I’ve always liked ghost stories. Not creepy crawly cold dead misty ghost stories, but the kind of ghost story in which the ghost says, “Hello. I understand you have just moved into your ancestral home/estate/castle. I am your Cavalier/Colonial/Civil War era forebear, and I would like to tell you all about some exciting things that happened to me so that you may obtain useful lessons to apply to your own life and perhaps solve a centuries-old family mystery in the process.”
The kind of ghost story in which the ghost sits down and has a lengthy, detailed conversation with you.
I always wished that would happen to me. I have not yet given up hope.
As a ghost story, The Sherwood Ring (1958)by Elizabeth Marie Pope is not straight historical fiction, but I love it so much I must write about it, and this is my blog, so I get to bend the rules.
Sometime in the 1950s, Peggy Grahame is sent by her dying father (who never has had much time for her) to live at Rest-and-be-thankful, the ancestral family home in Upstate New York, with her uncle (who is obsessed with family history and also has very little time for her). Peggy’s life would be very lonely if it weren’t for her ancestral ghosts and a handsome visiting scholar named Pat Thorne. (Tehehe! as one of my BFs would say, while fluttering her fingers in front of her mouth).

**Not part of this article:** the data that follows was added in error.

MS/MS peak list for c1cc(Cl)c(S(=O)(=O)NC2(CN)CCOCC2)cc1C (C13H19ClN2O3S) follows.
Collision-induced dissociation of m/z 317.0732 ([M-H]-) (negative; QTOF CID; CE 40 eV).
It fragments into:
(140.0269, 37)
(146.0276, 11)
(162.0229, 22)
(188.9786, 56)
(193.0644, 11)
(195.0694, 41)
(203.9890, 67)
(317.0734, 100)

The ancestral ghosts tell the story of a British officer named Peaceable Drummond Sherwood who organizes a ring of guerrilla fighters in Upstate New York during the American Revolution. Colonial Colonel Richard Grahame is sent to capture Sherwood because he knows the area. Peaceable and Richard narrate the book, along with Eleanor Shipley, a Grahame family friend, and Richard’s sister, Barbara. And then there’s Peggy herself, so count them: five narrators. But it never gets confusing.
Elizabeth Marie Pope’s The Perilous Gard (1974) was already one of my favorite books. When I went to order a new copy because mine was falling apart, Amazon told me I might also like The Sherwood Ring. I thought that was probably true, so I ordered it. And twenty pages in, I looked to see what other books Elizabeth Marie Pope had written.
You know what I might also like, Elizabeth Marie Pope? More books from you. But am I going to get them? No, because you died in 1992, you wrote two novels two decades apart, and you spent your career teaching Shakespeare and Milton! I mean, I see the influence of Shakespeare and Milton in your work, but don’t we have enough people teaching Shakespeare and Milton? Did you need to do it, too?
Two novels. That’s all. Two novels. Were you not thinking of me, Elizabeth Marie Pope?
I like ghosts who tell stories. I wish ghosts would write books. Then maybe I’d have a chance of getting another story from Elizabeth Marie Pope. Whose ghost would you like to have write another book for you?